I wasn’t really a sit-in-front-of-the-TV kid during summer vacation. There was too much to do outside, growing up in Southern Arizona, like bike riding, swimming, and by the time I was eleven years old, riding my Dad’s old Yamaha 100 on an acre and a half of open desert next to the neighborhood where I lived. So in the middle of July, it was very unusual for me to be sitting in the living room in front of the television, fascinated by the lunar landing.
The world was changing, our teachers had told us that spring, in anticipation of what would happen during the summer. We would leave school in the pre-lunar landing age, and return in the post-lunar landing age. At the time, at least for me, it did not seem like there was much difference. That was a realization that would come later on. It was a point, in my memory, when the desired future occupation of many of my classmates suddenly changed to “astronaut.” That fall, the experiences of those days watching the television became the subject matter of much of what was written and discussed in the classroom. And I remember all of those feelings coming back some time later on when the moon rocks, making a tour of the US, arrived in Tucson and our entire class went to see them.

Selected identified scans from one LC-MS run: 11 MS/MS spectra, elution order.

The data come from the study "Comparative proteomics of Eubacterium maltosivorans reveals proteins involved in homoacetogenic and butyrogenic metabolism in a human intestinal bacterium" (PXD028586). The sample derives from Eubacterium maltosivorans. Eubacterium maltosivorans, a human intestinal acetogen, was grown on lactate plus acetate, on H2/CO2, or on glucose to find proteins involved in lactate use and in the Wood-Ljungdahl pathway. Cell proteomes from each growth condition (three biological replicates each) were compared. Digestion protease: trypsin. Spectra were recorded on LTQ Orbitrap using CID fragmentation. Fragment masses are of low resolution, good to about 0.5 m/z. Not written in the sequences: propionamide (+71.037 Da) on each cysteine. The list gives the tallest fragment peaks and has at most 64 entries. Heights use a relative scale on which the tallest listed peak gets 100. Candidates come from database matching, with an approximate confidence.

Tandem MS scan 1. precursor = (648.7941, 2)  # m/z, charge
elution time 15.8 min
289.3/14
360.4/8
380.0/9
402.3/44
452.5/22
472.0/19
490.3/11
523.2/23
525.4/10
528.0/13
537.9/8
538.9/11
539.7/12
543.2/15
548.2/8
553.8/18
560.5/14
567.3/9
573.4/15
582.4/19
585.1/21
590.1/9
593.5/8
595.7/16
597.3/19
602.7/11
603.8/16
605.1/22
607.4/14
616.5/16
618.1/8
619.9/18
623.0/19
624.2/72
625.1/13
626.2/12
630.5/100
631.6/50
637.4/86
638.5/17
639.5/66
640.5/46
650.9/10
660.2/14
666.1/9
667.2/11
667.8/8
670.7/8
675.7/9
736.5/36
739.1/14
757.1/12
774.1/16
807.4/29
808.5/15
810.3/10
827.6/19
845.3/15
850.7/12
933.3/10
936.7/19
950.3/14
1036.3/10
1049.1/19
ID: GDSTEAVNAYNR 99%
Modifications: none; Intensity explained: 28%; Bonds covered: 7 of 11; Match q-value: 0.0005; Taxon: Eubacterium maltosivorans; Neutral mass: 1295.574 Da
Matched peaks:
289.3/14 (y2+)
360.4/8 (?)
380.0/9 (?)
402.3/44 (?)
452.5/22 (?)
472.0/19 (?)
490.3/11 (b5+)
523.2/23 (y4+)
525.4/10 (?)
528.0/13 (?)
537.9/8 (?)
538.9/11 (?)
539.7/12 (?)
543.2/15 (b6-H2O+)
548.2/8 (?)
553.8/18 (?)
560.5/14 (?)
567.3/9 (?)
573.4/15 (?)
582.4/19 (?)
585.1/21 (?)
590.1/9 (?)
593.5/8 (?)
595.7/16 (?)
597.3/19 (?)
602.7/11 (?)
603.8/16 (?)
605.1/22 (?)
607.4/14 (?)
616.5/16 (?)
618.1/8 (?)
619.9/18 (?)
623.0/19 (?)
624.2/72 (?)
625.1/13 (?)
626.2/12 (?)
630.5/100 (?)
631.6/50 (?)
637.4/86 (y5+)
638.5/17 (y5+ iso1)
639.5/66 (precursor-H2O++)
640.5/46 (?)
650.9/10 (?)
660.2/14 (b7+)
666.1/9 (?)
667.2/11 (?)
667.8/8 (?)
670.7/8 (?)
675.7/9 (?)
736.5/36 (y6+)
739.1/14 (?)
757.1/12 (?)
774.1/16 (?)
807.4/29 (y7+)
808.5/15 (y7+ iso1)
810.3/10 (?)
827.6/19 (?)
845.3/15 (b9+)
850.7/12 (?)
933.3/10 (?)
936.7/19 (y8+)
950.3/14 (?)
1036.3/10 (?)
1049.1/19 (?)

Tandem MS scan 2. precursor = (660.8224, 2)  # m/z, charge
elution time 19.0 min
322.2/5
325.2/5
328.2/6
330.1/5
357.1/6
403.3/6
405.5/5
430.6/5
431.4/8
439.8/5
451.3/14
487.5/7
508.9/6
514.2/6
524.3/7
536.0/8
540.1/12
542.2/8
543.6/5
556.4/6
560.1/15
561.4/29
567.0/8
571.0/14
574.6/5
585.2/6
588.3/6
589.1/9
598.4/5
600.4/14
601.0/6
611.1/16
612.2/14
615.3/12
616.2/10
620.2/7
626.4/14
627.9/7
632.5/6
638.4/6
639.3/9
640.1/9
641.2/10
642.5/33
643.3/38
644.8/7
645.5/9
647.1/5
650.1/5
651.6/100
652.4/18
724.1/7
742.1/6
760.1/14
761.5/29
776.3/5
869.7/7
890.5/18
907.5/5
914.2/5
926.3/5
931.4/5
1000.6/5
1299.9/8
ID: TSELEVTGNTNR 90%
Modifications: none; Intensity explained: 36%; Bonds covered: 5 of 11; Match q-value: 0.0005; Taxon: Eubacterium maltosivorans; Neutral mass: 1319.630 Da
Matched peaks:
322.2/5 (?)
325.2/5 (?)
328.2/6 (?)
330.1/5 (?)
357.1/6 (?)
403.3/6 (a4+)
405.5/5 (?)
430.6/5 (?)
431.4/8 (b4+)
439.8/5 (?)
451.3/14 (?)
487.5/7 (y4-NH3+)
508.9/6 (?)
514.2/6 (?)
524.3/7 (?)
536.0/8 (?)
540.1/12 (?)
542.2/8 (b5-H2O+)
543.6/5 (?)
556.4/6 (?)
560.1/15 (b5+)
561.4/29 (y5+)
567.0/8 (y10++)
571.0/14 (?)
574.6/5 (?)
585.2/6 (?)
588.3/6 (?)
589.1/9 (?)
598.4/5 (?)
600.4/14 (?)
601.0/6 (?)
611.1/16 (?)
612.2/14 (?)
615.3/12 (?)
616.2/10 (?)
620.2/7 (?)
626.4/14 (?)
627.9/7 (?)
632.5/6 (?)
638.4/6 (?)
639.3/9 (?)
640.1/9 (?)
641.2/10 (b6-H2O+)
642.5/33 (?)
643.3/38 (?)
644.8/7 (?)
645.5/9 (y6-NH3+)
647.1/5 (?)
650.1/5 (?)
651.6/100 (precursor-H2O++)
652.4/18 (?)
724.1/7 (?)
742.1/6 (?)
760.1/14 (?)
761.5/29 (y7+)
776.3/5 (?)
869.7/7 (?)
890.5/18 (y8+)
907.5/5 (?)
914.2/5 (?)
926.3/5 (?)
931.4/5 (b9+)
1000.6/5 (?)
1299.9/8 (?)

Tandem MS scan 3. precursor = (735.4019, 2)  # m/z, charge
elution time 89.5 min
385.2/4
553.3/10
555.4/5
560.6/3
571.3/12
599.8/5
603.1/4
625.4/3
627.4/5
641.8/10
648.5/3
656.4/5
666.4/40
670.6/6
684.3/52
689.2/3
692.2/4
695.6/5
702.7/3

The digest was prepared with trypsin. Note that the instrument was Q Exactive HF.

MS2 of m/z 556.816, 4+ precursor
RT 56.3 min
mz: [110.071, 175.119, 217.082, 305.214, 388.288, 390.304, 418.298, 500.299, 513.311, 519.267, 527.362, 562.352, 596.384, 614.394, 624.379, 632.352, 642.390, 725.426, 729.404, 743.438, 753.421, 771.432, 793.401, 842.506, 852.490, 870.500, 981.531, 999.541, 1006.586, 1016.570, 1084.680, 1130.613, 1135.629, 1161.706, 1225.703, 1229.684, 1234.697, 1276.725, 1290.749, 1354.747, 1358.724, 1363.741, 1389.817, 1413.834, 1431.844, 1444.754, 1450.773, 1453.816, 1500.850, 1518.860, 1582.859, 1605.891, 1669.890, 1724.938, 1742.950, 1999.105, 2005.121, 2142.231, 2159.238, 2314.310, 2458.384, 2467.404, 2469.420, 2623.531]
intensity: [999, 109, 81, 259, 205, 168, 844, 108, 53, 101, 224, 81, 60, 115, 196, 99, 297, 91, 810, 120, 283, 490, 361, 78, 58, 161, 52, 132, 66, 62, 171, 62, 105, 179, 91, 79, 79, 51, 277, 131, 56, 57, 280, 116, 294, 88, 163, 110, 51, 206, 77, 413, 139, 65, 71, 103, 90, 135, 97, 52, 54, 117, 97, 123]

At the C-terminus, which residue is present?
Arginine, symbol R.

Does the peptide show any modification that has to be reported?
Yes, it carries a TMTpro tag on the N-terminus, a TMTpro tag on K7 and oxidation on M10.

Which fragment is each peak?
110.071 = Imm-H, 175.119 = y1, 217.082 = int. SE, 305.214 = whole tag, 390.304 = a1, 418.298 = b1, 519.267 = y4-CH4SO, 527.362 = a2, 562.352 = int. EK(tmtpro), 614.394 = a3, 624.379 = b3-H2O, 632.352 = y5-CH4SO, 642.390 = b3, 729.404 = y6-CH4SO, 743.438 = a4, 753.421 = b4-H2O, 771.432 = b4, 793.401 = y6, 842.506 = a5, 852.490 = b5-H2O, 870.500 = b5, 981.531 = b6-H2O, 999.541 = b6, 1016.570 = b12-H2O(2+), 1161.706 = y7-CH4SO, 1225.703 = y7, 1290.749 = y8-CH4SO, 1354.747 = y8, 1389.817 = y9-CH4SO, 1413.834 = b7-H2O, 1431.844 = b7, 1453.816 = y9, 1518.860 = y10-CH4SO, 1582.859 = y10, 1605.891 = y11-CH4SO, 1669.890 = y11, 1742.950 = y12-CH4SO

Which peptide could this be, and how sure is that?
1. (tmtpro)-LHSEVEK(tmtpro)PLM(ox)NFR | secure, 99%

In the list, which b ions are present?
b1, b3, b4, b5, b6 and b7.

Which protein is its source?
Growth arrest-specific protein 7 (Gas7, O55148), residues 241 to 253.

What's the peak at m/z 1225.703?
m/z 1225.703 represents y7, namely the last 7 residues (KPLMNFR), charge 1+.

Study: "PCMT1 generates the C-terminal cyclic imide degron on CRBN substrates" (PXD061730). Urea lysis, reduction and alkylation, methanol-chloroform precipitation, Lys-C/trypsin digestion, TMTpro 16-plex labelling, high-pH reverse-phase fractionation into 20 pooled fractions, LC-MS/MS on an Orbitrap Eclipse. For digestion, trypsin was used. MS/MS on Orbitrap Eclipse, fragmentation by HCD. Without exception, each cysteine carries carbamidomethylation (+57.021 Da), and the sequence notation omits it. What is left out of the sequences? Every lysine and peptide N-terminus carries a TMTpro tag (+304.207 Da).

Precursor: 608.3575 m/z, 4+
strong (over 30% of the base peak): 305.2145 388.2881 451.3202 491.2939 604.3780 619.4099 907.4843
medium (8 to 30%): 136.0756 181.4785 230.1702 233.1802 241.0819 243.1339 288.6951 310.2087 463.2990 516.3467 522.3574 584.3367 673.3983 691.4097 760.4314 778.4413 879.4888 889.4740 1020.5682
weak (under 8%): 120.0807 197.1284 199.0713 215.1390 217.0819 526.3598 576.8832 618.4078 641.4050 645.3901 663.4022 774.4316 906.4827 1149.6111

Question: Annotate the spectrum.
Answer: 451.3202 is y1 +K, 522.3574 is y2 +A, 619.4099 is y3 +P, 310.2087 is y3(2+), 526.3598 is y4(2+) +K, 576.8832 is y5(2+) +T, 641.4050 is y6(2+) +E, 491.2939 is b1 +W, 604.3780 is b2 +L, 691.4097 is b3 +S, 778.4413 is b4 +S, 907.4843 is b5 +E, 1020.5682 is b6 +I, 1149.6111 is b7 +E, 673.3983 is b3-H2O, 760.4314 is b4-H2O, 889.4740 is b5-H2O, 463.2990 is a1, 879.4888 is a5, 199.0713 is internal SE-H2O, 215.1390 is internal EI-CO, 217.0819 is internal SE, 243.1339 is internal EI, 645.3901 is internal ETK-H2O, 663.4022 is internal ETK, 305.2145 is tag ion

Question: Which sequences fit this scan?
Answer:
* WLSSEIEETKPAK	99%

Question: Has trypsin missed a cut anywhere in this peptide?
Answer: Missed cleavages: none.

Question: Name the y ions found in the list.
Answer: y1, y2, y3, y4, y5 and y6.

Perhaps the day that man landed on the moon does not mark time in American History the way Pearl Harbor does, or the way 9-11 has come to do, but it is one of those days which changed the way we mark time, and the way we think about things. Something that many people once believed to be completely impossible was accomplished, and it affected the way we think about things permanently. There is no going back. And it is exciting to have been alive at the time, and have a memory of it. For an eleven year old boy in a small town in Arizona, it was a day when the bike and the pool were set aside for something fascinating and life changing. But it is now a treasured memory, the significance of which I may only be beginning to understand.